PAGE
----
Dead are Levon King, 81, and Gloria King, 85;
The FAA lost contact with plane just before 11 a.m.;
Unclear if crash was weather-related, officials say;
Mr. King was a longtime political figure in Michigan;
Preliminary crash report could be ready next week;

The FAA has taken over the investigation because of the known circumstances around the crash, NTSB Air Safety Investigator Joshua Lindberg said Friday night.

The pilot, believed to be 81-year-old Levon King, of Dearborn, Mich., was communicating with air traffic controllers in Columbus but investigators still had no information on the departure location or where King was headed.

Thunderstorms and lightning were in the area for much of the morning, but investigators don’t yet know whether King indicated distress because of the weather, Lindberg said. “That will all be known once we get the tapes,” he said.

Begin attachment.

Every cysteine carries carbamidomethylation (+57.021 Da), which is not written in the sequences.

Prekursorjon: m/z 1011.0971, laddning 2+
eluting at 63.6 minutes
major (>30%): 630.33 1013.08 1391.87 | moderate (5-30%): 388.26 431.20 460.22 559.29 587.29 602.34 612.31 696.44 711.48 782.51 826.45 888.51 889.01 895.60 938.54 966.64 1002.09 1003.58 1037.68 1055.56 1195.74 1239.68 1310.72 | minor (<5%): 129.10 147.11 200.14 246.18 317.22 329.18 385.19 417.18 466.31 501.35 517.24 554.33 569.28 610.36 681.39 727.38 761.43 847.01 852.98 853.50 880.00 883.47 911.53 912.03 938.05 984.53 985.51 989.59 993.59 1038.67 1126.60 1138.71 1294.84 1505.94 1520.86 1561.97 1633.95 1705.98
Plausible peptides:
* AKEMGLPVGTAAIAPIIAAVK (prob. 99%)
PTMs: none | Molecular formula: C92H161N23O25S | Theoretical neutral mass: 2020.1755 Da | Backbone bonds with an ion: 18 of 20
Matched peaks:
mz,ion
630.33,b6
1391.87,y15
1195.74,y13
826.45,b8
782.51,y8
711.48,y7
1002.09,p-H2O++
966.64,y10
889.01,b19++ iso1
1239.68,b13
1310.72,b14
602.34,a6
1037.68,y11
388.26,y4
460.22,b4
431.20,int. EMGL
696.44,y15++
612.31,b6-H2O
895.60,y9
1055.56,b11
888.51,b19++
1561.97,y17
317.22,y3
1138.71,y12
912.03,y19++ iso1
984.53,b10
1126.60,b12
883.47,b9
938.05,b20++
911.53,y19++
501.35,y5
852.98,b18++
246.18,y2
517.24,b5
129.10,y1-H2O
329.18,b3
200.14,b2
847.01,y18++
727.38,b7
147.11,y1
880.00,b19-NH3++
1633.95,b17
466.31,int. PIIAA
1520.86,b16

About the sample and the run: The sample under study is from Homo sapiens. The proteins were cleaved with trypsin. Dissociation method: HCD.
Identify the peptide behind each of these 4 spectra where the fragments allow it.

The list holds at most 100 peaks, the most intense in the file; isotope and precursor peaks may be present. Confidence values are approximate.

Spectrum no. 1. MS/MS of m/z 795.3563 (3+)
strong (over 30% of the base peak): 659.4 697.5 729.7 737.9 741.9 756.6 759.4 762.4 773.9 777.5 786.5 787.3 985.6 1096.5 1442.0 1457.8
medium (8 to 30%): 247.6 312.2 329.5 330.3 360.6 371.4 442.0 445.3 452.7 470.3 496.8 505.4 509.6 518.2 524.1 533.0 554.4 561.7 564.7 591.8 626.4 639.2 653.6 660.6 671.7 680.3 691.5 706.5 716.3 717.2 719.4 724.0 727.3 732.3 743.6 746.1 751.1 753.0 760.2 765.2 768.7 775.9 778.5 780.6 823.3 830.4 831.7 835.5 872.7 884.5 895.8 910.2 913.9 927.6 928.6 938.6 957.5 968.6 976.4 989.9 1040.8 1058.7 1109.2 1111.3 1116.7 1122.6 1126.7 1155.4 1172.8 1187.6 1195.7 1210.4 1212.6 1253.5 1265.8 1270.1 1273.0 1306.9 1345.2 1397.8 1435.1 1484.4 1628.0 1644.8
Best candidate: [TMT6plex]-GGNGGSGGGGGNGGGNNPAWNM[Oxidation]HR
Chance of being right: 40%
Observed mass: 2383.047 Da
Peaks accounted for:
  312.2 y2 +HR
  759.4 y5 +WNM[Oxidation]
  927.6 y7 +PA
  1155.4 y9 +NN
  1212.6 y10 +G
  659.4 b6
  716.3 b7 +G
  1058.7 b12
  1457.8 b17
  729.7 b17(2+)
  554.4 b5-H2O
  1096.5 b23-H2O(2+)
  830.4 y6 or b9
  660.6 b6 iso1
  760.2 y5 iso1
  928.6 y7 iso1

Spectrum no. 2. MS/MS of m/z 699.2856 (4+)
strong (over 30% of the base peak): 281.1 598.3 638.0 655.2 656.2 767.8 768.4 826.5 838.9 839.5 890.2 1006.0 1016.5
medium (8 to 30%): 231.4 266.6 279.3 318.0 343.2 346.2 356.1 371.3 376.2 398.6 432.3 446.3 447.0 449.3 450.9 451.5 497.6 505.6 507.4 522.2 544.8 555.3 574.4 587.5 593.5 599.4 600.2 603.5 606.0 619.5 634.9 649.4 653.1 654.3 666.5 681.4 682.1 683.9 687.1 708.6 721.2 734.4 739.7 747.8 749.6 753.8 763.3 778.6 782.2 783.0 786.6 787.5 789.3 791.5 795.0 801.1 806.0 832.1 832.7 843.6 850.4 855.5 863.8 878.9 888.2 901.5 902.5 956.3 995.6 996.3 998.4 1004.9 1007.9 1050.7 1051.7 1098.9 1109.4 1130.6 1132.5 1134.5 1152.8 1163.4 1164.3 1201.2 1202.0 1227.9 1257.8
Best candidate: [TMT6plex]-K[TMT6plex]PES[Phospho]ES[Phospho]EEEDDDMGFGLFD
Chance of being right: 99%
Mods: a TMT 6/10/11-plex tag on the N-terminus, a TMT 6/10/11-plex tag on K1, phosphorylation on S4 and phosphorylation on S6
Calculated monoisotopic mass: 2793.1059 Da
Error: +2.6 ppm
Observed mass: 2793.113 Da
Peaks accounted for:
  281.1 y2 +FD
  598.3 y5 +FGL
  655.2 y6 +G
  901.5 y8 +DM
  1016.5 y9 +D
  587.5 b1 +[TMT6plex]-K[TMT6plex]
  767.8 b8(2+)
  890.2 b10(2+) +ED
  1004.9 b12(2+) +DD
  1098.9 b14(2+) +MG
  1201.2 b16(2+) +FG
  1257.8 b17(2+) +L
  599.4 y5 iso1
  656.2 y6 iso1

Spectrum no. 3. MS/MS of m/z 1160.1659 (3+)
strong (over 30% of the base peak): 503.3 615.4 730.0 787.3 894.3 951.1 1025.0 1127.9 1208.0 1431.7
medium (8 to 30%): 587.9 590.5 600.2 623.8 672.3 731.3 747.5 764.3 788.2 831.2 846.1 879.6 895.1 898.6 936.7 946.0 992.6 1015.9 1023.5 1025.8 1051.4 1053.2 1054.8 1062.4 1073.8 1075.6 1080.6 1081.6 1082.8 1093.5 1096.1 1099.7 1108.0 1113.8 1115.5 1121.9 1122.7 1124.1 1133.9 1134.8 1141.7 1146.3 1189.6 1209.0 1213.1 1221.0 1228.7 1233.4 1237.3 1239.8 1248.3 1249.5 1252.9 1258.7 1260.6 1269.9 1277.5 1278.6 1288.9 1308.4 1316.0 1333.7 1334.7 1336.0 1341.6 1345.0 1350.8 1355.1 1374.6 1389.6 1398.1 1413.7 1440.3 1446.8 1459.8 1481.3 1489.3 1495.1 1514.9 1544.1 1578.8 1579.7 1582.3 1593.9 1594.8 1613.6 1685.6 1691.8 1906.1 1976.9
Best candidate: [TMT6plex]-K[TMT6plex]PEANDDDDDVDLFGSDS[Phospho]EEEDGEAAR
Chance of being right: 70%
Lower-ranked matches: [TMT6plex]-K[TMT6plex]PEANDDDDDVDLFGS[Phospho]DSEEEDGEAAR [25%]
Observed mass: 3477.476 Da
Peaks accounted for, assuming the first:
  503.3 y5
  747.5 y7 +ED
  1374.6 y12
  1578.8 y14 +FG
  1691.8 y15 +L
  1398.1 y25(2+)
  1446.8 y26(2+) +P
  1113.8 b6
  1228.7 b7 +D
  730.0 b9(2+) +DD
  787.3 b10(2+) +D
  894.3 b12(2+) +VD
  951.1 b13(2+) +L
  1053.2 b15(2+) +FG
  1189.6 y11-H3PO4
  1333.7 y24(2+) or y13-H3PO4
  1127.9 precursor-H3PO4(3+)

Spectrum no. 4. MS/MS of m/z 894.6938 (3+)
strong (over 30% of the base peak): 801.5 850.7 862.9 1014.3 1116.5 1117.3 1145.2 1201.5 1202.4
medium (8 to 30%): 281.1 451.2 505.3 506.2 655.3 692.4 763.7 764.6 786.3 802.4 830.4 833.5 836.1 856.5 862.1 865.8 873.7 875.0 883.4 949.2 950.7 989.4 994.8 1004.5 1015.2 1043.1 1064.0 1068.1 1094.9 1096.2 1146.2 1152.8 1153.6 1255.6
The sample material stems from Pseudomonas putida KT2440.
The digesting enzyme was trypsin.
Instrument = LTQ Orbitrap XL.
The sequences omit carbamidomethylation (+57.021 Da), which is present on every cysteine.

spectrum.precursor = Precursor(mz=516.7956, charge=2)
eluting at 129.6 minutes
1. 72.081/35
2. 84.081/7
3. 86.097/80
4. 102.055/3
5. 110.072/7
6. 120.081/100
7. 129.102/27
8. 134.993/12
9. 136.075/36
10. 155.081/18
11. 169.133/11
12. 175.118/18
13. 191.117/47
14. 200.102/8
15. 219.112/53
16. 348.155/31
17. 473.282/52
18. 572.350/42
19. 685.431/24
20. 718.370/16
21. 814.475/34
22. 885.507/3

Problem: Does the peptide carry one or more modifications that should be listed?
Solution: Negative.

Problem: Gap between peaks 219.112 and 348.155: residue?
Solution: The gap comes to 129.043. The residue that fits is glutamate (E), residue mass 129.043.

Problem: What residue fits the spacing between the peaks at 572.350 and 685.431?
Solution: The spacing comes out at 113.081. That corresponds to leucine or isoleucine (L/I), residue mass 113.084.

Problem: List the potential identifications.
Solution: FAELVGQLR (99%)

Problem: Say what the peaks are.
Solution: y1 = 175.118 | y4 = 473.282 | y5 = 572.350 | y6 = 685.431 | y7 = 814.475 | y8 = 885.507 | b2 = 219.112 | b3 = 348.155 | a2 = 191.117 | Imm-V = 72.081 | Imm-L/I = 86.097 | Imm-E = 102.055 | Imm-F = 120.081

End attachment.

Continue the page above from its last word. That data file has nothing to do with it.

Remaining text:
A preliminary crash report should be available from the FAA, via the NTSB, next week, Lindberg said.

According to the Ohio Highway Patrol Springfield post, the single-engine Vans/RV-9A crashed in a rain-soaked cornfield in the 3200 block of Newlove Road in Harmony Twp., Clark County.

FAA officials told the state patrol they lost contact with the plane by radio and on radar about 10:51 a.m. Clark County sheriff’s dispatchers said they received calls after witnesses said they heard a crash and possibly saw smoke.

The state patrol brought in its helicopter and ATVs were used to help locate the plane, which came to rest in heavy vegetation and crops. Troopers and personnel from Harmony Twp. Fire and EMS and Clark County sheriff’s deputies worked together to find the wreckage after searching for roughly 30 minutes.